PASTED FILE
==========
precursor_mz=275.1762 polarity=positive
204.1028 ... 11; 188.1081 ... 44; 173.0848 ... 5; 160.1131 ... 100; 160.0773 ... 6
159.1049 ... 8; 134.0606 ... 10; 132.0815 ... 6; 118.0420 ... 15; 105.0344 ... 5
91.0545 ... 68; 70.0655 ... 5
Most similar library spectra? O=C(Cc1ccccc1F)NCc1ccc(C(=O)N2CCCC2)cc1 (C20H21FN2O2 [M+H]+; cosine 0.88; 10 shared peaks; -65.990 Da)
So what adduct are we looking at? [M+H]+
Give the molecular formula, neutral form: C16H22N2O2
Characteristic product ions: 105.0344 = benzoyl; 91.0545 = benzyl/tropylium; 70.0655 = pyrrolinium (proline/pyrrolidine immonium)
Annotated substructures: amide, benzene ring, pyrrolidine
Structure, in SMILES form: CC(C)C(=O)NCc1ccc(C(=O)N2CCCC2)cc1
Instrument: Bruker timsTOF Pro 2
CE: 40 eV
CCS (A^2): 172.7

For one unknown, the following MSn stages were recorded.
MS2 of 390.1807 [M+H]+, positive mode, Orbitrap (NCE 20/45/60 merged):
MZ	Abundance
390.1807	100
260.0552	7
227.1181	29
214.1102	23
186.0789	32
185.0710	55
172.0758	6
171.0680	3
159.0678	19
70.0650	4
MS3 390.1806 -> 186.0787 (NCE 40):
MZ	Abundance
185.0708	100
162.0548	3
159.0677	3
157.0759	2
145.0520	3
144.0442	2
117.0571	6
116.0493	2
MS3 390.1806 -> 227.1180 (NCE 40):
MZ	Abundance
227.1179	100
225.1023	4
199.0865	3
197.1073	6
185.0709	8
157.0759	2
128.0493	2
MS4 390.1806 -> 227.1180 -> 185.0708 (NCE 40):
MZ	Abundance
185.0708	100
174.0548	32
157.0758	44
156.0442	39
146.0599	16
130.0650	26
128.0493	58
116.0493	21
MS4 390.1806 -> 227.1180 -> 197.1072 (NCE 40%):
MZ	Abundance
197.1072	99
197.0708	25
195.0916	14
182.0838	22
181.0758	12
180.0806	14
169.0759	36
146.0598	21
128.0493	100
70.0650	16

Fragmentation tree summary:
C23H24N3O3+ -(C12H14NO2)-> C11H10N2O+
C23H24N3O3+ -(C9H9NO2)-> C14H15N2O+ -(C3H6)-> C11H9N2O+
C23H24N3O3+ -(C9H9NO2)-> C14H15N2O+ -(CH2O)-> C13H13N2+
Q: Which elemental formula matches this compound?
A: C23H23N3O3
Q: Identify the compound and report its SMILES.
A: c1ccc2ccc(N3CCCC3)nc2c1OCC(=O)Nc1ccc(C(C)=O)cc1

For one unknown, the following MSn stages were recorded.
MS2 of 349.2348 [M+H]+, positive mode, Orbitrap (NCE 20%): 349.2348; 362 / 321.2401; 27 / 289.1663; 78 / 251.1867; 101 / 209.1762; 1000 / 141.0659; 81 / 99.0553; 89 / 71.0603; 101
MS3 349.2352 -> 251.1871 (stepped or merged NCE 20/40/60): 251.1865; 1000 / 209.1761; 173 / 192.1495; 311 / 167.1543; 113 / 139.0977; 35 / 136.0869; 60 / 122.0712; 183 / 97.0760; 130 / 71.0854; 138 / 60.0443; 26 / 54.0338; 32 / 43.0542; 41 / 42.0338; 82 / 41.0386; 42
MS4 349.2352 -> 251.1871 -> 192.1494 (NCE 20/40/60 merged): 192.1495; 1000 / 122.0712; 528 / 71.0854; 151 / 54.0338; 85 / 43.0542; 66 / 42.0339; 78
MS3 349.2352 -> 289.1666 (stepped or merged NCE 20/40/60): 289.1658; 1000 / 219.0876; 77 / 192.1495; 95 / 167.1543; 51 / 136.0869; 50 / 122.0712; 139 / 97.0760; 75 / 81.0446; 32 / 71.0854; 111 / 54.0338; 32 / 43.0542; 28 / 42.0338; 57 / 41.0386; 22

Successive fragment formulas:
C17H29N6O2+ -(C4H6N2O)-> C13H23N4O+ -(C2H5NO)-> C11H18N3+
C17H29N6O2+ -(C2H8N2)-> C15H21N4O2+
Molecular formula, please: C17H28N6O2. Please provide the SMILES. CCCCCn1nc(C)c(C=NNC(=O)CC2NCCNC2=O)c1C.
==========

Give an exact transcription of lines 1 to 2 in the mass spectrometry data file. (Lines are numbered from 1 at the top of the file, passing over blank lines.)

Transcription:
precursor_mz=275.1762 polarity=positive
204.1028 ... 11; 188.1081 ... 44; 173.0848 ... 5; 160.1131 ... 100; 160.0773 ... 6